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Leo Wattenberg

Using premieres effectively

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Moin. 

Premieres allow you to present pre-produced content as if it was live if you're on Twitch or YouTube. This has various benefits:

  • Your viewers get notified beforehand when new content will appear and can count down until the video goes live
  • There will be a chat when watching a video, giving opportunities for live interaction on a channel that doesn't live stream
  • Because there is chat, chat-specific revenue streams (bits/super chat/...) can be harvested that otherwise would not be an option for non-live channels. 

This all sounds exciting, but to use premieres as effectively as possible, be aware of the following things:

Firstly, it takes a while until videos are properly processed. This means that you should have finished the upload a good while before you have the premiere go live, else your viewers may see only a poor quality version (360p) of the video.

Secondly, it's possible to hurt your channel performance with premieres. Let me elaborate:

A premiere is designed to be annoying and teasing. Teasing, because your viewers get told about a video before it goes live. This is expected for things like movies (hence the teaser trailers), but for regular videos, people aren't used to it whatsoever. Annoying, because it wants your viewers to watch the premiere on a specific time, so the reminders for it are a bit more aggressive than usual. This together means that premieres can be just as frustrating as they can be exciting. And this often shows; premieres tend to get a ton of dislikes even before they go live just because people want to watch your video, but can't yet. 

Further, a non-fan subscriber, ie a person who subscribed to you but only occasionally watches your videos, may be okay with your videos showing up in their subscription feed, but not with premiere notifications on their phone. So if you upload daily content and premiere it all, non-fans may unsubscribe simply because this constant stream of annoying notifications is driving them nuts. 

So, before you go and premiere every single video, consider whether it's worth getting hyped up about:

  • Regular, daily content probably doesn't need premieres, just as daily TV episodes don't get teaser trailers. If you have a fixed upload schedule, people already can plan around your content. 
  • Season beginnings probably can benefit from premieres, again, just like TV seasons. Especially if you haven't done the format in some time. 
  • Fortnightly or monthly content probably always can be premiered as people probably won't remember an upload schedule like this. 
  • Irregular content, eg. specials or the occasional short film on a channel that otherwise does vlogs, probably always can benefit from premieres. 

On twitch, of course, none of this matters because you don't have a choice anymore.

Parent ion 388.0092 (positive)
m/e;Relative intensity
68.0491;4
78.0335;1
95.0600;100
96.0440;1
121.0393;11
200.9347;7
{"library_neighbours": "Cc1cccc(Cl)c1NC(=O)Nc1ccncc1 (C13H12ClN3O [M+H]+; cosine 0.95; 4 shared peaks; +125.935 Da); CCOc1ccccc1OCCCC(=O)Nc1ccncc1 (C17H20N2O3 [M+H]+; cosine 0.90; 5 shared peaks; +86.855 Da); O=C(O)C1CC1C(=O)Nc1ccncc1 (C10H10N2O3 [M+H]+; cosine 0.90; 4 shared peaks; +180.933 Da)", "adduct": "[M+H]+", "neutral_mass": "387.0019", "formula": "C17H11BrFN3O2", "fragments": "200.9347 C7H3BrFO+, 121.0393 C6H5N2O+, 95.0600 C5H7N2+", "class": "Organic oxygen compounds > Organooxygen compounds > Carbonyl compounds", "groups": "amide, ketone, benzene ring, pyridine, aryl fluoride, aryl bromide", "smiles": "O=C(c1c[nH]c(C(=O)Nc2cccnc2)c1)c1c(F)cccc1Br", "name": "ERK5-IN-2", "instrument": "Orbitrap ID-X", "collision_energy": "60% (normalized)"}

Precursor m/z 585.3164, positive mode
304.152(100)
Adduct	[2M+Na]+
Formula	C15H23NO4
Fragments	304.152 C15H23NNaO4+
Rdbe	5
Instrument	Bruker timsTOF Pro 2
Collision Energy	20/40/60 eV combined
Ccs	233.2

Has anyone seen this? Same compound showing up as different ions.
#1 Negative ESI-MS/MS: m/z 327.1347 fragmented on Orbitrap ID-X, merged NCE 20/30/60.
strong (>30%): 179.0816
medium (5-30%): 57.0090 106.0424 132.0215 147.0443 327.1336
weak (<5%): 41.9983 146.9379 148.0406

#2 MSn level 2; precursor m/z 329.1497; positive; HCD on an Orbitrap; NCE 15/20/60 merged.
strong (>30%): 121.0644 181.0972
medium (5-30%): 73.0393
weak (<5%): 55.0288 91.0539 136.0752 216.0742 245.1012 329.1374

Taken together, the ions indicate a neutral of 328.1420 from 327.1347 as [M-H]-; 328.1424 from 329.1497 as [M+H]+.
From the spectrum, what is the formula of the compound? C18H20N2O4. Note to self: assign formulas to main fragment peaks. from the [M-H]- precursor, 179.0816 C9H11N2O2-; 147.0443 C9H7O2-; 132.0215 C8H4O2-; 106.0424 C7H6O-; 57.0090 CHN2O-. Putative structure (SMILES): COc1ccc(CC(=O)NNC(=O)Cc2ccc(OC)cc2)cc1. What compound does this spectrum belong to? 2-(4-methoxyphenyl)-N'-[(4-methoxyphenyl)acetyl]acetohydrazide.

Thirdly, premiere times matter. This is true for both when the premiere is taking place and for how long you announce it. 

As for the taking place, a premiere effectively is a live stream, so you want it to go live at a time when most of your audience can watch it. Your real time analytics should give you a picture on roughly how views get distributed over the day, but note that there are differences due to weekends, holidays, other premieres (both online, on TV and on cinemas).

As for the announce times, there doesn't appear to be a standard yet. Some creators announce their premieres earlier that day, some announce it days in advance. Both have benefits and drawbacks: A short announcement may cause viewers to go "alright, just gonna do laundry and then watch this premiere", but people only logging in once per day may completely miss it. A long announcement makes sure that everyone checking in daily has seen it, but by the time the premiere is actually starting, they may already have forgotten that it happened. 

Fourthly, you matter.

The primary benefit the viewers get out of a premiere is that they can chat in real time with you, the creator, and with each other. Especially for larger channels, this can bring back a sense of community that otherwise would be lost among the void that is the comment section. Further, it allows viewers to say "thank you" with a super chat.

The primary benefit for the creator is that you can see exactly what people are reacting to in real time, instead of seeing a "like" or "dislike" at the end of all it. Further, you can say "thank you" to any super chats rolling in. 

But all of this sort of breaks down if you aren't there when the premiere is happening, so: Be there. 

Lastly, premieres don't get watched as much as you think they should be

Even with all this extra promotion that goes into premieres, the numbers for people that actually are as it's going on tends to be way lower than you expect it to be. If 10% of your subscribers usually watch a video of yours within the first hour, prepare for 1% of your subscribers to be there during the premiere. 

 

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